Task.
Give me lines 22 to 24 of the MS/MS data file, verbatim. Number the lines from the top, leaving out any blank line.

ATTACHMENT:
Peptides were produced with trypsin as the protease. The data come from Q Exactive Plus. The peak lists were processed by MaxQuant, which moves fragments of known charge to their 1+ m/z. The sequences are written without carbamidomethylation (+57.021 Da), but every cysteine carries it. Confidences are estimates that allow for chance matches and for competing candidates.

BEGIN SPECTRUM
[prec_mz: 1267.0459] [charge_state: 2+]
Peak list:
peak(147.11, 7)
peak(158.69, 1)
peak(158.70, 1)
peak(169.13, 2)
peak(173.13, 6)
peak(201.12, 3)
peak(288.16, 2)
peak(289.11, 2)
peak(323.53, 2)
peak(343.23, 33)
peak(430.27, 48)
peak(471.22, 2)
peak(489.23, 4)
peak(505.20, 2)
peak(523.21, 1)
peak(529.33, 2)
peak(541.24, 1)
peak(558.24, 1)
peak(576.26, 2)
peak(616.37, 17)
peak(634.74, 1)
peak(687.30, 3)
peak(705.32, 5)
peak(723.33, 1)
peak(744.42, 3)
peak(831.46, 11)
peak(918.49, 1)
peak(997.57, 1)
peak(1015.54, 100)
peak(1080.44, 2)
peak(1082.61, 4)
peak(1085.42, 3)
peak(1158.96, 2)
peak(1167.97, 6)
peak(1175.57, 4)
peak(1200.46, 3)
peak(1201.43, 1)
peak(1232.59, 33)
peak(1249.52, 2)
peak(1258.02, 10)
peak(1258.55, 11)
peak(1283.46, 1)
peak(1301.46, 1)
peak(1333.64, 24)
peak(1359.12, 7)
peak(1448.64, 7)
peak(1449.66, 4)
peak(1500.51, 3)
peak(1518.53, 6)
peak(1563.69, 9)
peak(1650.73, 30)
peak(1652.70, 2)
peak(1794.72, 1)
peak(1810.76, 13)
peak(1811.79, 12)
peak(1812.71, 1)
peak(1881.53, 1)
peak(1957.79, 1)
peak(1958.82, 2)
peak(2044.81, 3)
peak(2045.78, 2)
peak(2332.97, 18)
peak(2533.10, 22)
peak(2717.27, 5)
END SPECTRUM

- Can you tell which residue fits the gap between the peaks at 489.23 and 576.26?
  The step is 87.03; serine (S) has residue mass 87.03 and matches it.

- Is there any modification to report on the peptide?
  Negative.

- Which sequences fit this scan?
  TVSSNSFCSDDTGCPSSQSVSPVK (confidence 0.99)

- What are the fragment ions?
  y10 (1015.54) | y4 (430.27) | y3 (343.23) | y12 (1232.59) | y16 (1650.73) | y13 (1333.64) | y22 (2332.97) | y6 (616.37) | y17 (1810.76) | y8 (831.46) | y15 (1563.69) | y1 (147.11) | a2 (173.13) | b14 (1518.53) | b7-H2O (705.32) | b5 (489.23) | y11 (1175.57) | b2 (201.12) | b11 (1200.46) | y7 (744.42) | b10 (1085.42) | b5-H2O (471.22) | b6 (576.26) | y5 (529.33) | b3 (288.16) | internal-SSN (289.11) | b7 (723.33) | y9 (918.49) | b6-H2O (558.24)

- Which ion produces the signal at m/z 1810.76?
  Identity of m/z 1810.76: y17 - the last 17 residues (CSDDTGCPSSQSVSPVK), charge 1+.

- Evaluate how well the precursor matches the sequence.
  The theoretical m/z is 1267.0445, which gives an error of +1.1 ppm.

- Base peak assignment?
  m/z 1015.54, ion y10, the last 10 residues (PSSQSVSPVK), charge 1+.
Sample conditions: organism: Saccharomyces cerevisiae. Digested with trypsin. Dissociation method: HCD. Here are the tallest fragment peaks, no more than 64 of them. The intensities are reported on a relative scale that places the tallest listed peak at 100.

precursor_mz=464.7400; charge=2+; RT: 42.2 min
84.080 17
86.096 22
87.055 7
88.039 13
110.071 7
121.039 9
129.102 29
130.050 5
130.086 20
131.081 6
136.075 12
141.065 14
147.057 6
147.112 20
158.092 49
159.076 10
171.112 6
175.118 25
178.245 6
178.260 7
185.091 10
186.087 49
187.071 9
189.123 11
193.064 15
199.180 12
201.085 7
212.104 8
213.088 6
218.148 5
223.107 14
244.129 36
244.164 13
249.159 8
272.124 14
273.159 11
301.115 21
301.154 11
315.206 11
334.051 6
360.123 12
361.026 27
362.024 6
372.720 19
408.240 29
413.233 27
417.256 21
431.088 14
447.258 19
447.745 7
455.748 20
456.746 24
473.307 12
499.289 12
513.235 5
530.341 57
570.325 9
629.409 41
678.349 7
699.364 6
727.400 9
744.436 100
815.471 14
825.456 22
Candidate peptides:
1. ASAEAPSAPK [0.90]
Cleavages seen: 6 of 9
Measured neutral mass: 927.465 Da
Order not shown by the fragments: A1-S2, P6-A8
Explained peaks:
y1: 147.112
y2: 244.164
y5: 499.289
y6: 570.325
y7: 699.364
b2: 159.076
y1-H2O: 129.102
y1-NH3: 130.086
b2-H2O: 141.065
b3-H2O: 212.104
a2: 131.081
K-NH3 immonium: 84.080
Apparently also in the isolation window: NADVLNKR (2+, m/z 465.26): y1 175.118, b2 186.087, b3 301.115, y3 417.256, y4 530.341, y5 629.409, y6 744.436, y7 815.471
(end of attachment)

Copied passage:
peak(558.24, 1)
peak(576.26, 2)
peak(616.37, 17)